MR. RIVA: It was actually 18% equity and 82% debt. The extra $80 million dollars that Sandy spoke about was not part of the financing. That was done by them.
I think that the returns that the equity investors were looking at were consistent with the kind of returns that large infrastructure projects that have 30-year take-or-pay offtake contracts would expect.
MR. MARTIN: So high teens?
MR. RIVA: I wish, but no.
MR. MARTIN: The Carlsbad project was 12 years in the making, right? You had to work through the regulatory maze. I think you spent six years getting permits. Do you have other projects that are equally far along?
MR. RIVA: Our next project is just up the coast in Huntington Beach. It is a similarly-sized project. We think we are about a year away from starting construction, so that will be another 30-some months of construction.
That project has most of its permits, although It is missing one critical one from the California Coastal Commission. We have signed a term sheet with the Orange County Water District to sell the full output of the unit for, in this case, 50 years.
MR. MARTIN: Sandy Kerl, you signed a contract to buy the output from Carlsbad for the entire output from the plant. But there is a minimum take requirement. You have the option to take above that.
MS. KERL: Yes, our minimum take is 48,000 acre feet a year. The plant can produce up to 56,000 acre feet a year. If we take that additional increment, it is only at the variable cost, so there is an incentive for the water authority to take it.
We wanted to ensure that we were only committing to take the amount of water that we believe we can use. However, given where we are in California, in the fourth year of a drought, I suspect that we will probably be heading upwards of the top limit of the plant. Nevertheless, we wanted to ensure that we were not taking water and storing it from the plant.
MR. MARTIN: What happens if the water authority does not take more than 48,000 acre feet per year? You simply produce at the lower number? There is no one to buy the extra output?
MR. RIVA: We don’t produce it, but we will recover all of our costs at that level of output.
MR. MARTIN: Sandy Kerl, is your payment solely the equivalent of an energy payment –- it is just for water taken –- or is there also a capacity payment?
MS. KERL: We are purchasing water. We take the amount that we have committed to. If for some reason we can’t take it under certain conditions, we still pay for the water, but we do not pay for anything unless Poseidon delivers the water at the quality and consistency that we require.
All the risk for operating is on the project, and the obligation to the water authority is to make that minimum 48,000 acre feet purchase a year.
MR. MARTIN: In terms of cost, I think you buy your water currently from various sources, correct?
MS. KERL: We have several sources. We get about 48% of our water from the Metropolitan Water District, which takes water from the Colorado River as well as the Bay Delta project. We also have something called the Quantification Settlement Agreement, where we have done a deal with the Imperial Irrigation District to get water that has been saved through farming conservation.
That is our water that comes directly to us. Then the desalination project is a next increment to make sure that we have a diversified portfolio of water. It will represent up to 10% of the total water needed in San Diego County.
MR. MARTIN: How does the amount you pay Poseidon compare to what you pay others for water?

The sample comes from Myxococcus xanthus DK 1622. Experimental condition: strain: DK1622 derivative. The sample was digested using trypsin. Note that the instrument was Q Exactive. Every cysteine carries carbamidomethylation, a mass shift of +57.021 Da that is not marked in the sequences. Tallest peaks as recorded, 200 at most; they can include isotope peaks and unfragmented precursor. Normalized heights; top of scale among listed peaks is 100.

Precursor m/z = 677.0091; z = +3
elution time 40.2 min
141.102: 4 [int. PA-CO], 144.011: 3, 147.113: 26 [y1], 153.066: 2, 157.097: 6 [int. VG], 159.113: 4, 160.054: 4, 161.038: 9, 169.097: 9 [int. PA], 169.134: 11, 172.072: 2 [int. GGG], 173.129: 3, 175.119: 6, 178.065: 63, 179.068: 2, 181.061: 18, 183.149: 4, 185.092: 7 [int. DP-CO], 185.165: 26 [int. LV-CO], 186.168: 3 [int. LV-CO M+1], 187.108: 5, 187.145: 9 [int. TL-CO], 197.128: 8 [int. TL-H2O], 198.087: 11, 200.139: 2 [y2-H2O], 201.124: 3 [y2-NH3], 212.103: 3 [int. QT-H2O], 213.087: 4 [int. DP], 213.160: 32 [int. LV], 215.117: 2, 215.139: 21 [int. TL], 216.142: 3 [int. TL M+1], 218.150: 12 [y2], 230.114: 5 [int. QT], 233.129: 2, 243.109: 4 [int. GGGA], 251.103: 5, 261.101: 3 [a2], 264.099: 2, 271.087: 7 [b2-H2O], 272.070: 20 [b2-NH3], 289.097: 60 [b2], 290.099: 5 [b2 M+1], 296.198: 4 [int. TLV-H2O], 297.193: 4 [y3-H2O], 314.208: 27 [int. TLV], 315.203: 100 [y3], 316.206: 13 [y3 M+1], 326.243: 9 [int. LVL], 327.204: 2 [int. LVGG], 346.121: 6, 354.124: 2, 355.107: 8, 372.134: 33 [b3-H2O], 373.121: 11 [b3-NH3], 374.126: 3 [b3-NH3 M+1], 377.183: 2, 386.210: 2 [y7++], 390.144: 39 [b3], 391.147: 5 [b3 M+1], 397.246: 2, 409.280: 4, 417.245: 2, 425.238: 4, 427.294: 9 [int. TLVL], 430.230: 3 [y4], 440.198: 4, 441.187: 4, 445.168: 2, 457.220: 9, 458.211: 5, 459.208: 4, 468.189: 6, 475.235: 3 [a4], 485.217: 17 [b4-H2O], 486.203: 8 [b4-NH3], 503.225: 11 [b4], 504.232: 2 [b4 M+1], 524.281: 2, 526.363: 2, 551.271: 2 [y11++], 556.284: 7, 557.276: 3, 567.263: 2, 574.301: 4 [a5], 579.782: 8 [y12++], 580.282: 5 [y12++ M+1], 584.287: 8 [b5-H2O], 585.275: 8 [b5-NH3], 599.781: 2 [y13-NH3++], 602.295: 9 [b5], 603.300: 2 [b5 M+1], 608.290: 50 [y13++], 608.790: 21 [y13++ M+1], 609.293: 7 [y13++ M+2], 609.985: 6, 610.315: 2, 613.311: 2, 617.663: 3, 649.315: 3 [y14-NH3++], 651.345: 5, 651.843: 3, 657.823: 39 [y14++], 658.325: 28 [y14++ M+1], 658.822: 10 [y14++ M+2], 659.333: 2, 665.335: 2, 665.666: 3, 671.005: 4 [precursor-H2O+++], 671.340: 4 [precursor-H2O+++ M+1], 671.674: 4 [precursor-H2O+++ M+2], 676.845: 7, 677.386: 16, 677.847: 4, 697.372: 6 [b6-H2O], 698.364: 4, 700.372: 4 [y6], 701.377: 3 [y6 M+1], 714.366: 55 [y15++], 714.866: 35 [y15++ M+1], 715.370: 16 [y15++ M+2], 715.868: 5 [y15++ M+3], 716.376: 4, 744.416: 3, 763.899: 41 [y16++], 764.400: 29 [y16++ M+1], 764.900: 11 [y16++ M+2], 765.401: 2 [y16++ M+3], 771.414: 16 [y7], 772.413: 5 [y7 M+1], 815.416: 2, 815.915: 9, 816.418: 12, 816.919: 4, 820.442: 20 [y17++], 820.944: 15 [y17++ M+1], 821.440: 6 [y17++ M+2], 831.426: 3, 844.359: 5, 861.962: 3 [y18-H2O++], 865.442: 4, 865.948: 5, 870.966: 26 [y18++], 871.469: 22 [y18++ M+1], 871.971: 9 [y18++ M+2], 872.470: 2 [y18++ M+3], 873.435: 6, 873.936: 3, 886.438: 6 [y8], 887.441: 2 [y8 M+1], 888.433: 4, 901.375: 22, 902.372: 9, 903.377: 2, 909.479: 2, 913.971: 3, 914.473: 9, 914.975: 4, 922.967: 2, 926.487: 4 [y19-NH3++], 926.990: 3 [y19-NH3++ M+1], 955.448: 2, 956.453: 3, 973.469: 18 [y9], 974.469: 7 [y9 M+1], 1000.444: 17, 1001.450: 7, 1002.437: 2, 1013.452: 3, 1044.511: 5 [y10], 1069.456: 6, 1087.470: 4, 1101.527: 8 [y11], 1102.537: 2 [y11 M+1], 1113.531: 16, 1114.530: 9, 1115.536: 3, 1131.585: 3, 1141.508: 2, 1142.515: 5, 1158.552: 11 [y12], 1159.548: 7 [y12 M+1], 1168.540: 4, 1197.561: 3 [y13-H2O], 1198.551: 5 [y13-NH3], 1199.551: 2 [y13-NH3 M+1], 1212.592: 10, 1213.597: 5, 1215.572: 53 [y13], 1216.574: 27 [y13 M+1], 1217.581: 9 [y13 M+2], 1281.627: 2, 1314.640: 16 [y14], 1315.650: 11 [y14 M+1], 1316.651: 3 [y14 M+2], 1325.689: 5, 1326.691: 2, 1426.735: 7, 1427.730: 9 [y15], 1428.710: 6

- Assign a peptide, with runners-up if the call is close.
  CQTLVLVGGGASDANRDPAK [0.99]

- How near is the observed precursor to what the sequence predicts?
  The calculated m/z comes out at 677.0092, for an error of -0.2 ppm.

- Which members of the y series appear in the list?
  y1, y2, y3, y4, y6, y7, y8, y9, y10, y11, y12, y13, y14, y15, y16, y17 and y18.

MS. KERL: There are two markers to look at on that. Today, it is about double the cost of what we pay to Metropolitan for water, but over time those lines will cross. Because we have a contract and specific provisions for how costs increase, we have some level of control.
We do not have similar control over the Metropolitan water. We believe the cost lines will cross in about the 2020s. If we try to develop other new sources of supply – for example, potable reuse projects and water that is conserved from the lining of earthen canals, the All-American and Coachella canals — the cost of that water will be what we are paying for desalination. The next new increment is double what we are paying today. There is no cheap water available.
MR. MARTIN: This is a concept with which we are familiar in the power industry with front-loaded power contracts, where the utility pays more up front to allow the project to get financed in exchange for paying less later.
In a way, this is an insurance policy. You have a 30-year water contract. You are buying insurance for 8% of your supply, yet you are down more than 8% currently in the state due to the drought. Would it make sense to buy more such insurance?
MS. KERL: It is a balance of risk and cost, and right now I think our board feels that we have the right balance, but over time, we will be continuing to look for opportunities for sources of supply.
We are doing some pilot testing of a desalination plant out on Camp Pendleton. That project, if it moves forward, is probably an early 2030 project that could be the size of Carlsbad or even three times the size of the Carlsbad project.
MR. MARTIN: And that would be one you own?
MS. KERL: Potentially.
MR. MARTIN: Just to put things into perspective, the Carlsbad project is the largest in the Americas, correct?
MR. RIVA: That is correct.
MR. MARTIN: And there is a large number of desalination plants already in the US, but they are small.
MR. RIVA: That is correct. The second largest, in Florida, is about half the size of Carlsbad, and then there are many that are a tenth the size or smaller.
MR. MARTIN: Sandy Kerl, there was a long article in the New York Times, and there was a similar one in the Los Angeles Times recently, that suggested we will not see any more desalination plants in California because, by the time they are built, the rains will return and they will be shut down.